Even though it is unlikely, but possibilities are there that advertisers are not yet ready to endorse fully Facebook new advertising policy. In the changed circumstances, brands would need to be on constant vigil to gauge the effectiveness of posting their content and wait for the most appropriate opportunity to create such ads from a post that is refreshingly engaging.
According to Wiener Bryan, CEO of marketing behemoth 360i, the advertizing industry is not geared up for the changed world order as dexterity in finding new opportunities for marketing in networking platforms like facebook was not the order of the day. But the new marketing rules would make advertizing an incredibly difficult operation for ad firms already coping within an already blurred and vague industry.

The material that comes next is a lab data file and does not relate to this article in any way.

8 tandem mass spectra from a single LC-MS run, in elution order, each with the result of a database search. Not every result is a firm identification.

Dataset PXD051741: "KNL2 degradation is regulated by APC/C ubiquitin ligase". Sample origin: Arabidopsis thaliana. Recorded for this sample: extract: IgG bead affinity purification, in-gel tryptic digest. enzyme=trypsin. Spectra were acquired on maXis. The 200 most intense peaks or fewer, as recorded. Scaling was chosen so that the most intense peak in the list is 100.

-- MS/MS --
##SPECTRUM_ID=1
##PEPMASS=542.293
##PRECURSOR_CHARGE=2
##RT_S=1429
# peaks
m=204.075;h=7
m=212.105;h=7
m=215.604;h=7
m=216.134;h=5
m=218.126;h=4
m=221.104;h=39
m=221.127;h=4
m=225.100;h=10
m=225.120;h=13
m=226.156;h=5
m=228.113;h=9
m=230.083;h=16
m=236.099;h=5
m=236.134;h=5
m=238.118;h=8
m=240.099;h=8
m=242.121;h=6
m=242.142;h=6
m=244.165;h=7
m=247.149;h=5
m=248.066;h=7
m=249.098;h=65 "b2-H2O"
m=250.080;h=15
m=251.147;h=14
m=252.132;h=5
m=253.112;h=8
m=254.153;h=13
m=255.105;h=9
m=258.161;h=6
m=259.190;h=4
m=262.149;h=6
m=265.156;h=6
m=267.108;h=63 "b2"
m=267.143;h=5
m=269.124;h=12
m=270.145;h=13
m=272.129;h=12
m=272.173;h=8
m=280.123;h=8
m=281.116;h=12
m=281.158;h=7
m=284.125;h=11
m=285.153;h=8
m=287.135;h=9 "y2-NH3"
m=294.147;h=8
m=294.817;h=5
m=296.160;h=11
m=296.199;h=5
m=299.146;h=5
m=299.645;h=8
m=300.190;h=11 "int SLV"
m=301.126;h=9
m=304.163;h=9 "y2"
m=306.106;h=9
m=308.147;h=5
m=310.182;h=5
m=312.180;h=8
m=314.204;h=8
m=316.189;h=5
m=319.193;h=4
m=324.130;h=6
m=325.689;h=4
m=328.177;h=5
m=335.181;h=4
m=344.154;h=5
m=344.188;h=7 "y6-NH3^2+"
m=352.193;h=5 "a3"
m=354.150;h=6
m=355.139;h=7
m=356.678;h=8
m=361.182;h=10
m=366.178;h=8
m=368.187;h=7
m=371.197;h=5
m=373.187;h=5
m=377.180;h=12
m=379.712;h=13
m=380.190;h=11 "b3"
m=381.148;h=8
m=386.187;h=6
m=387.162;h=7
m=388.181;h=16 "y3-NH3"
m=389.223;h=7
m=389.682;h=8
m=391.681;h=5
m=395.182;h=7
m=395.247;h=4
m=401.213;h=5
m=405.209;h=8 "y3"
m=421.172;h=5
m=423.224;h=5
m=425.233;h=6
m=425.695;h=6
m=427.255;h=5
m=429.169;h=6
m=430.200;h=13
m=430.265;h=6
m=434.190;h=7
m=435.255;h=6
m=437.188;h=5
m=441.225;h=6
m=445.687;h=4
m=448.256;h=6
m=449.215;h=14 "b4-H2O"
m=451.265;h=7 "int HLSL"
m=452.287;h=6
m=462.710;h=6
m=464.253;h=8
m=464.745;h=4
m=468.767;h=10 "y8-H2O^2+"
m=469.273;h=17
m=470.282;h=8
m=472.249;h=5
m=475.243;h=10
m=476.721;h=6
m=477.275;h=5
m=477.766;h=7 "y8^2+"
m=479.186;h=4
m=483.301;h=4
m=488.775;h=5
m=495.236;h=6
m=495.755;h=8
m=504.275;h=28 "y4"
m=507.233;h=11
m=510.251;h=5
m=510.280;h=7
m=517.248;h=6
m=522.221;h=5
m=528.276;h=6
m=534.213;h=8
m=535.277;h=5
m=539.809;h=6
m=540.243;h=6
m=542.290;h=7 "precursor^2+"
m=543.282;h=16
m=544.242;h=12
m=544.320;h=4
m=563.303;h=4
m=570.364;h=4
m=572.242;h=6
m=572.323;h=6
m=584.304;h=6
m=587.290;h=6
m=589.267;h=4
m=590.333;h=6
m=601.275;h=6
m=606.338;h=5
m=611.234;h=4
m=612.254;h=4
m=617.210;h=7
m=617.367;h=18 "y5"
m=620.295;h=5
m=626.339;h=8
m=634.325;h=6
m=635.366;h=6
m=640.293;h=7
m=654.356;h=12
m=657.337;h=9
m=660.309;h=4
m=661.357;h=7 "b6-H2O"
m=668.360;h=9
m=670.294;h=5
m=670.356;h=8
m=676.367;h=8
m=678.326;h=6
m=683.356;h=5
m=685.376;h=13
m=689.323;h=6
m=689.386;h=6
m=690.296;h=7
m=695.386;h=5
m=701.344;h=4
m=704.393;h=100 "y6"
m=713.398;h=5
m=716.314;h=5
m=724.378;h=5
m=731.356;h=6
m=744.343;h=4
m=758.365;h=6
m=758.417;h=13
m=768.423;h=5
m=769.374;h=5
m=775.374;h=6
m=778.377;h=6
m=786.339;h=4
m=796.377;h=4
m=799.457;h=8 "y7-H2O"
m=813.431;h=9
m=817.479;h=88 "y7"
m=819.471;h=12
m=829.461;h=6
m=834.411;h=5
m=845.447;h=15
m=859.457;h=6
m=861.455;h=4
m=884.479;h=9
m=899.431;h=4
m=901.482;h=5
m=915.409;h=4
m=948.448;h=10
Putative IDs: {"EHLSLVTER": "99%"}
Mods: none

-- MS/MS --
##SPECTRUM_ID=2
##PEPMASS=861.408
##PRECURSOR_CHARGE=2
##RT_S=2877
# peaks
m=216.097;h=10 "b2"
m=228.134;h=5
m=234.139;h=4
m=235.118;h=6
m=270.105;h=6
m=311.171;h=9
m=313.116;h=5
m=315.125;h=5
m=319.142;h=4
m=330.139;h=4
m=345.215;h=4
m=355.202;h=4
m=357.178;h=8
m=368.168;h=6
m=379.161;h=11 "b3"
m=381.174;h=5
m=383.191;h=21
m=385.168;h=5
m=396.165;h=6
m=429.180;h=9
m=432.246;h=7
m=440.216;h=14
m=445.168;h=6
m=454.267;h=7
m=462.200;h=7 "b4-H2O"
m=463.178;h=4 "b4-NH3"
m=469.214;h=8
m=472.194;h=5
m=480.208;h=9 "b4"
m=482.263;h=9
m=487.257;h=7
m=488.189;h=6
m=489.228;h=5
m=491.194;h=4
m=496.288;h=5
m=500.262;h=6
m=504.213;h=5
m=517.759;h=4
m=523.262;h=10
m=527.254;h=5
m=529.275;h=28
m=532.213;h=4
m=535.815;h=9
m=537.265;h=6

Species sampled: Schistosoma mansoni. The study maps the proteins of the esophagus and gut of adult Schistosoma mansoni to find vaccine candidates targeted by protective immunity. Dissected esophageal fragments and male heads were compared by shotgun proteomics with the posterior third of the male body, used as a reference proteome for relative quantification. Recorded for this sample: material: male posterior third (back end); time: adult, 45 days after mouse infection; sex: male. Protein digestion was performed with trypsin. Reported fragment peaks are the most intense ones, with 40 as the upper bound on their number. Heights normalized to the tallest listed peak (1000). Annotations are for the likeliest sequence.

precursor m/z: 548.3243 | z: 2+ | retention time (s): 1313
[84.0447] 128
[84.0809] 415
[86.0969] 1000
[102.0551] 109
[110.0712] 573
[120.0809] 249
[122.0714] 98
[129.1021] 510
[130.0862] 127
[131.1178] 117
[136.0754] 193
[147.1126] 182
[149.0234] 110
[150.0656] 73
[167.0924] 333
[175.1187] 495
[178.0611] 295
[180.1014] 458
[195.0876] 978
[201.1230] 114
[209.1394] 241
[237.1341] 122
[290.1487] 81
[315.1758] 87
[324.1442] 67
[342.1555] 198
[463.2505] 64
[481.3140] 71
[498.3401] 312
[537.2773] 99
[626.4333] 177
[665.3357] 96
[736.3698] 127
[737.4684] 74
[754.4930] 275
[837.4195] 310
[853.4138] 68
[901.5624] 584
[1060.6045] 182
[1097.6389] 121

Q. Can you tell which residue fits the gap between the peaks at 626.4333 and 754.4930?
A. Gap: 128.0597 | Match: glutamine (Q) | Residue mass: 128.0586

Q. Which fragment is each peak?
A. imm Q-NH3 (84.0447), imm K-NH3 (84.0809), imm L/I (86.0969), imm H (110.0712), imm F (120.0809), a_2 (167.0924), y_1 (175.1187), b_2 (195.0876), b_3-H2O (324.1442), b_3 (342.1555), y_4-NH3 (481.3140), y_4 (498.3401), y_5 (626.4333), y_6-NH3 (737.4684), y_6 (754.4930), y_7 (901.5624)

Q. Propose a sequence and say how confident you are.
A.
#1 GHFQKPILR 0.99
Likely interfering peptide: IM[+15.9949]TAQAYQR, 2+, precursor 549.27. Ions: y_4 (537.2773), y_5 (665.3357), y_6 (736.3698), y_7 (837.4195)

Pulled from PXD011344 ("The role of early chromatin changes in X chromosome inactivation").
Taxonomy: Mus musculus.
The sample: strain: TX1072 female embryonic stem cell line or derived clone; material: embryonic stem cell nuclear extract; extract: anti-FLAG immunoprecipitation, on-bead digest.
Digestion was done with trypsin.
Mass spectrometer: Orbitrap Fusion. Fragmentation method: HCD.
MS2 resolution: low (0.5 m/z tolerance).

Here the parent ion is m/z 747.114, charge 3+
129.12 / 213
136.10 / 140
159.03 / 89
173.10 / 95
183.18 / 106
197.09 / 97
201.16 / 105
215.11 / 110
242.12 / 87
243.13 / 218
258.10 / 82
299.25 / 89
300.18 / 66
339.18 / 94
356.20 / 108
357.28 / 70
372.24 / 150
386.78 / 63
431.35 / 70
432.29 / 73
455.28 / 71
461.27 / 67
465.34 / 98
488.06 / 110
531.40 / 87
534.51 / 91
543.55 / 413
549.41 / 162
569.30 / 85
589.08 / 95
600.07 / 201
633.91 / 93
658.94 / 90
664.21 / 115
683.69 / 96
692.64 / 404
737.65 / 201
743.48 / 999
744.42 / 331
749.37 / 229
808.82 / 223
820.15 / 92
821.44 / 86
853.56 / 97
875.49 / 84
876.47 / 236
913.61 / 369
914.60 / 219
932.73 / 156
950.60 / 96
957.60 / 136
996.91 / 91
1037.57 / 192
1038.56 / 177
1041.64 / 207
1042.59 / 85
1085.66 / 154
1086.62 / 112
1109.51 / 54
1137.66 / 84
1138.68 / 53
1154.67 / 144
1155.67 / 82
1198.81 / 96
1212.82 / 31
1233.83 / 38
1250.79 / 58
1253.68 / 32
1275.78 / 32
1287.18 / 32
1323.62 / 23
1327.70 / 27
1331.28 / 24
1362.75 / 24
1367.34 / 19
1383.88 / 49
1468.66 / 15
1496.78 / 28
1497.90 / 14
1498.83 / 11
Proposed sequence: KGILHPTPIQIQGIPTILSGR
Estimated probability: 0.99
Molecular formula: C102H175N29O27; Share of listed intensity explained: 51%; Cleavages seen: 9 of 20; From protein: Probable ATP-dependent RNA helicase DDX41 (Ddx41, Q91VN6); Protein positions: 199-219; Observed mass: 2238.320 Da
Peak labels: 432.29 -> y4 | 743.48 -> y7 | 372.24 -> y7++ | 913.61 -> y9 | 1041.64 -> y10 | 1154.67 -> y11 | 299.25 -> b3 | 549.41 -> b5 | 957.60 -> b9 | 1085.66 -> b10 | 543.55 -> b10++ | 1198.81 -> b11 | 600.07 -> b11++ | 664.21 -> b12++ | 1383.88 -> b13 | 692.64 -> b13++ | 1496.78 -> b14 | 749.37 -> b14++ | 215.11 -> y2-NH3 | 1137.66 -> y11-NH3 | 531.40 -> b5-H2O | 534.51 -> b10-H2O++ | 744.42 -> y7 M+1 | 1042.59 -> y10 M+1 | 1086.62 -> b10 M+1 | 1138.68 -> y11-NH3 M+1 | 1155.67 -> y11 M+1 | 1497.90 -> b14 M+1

With the new marketing rules in place, many critics are challenging the rationale of renting an online marketing space on a social networking site, when marketers can host one independently. The above argument makes sense since Facebook never really offered brands the opportunity to build a true interactive community on its platform. Apart from that, the restriction put forth on individual fan posts by new timeline designs, will make it even more difficult for networking communities to forge an effective communicating platform for their end-users. The new marketing rules are sure to evince a strong market reaction, but it would be interesting to note the consequences that may befall Facebook for towing an altogether different line in online advertising.
About The Author: Alia is a journalist and blogger. She is a contributor to several sites such as Marnie Bennett.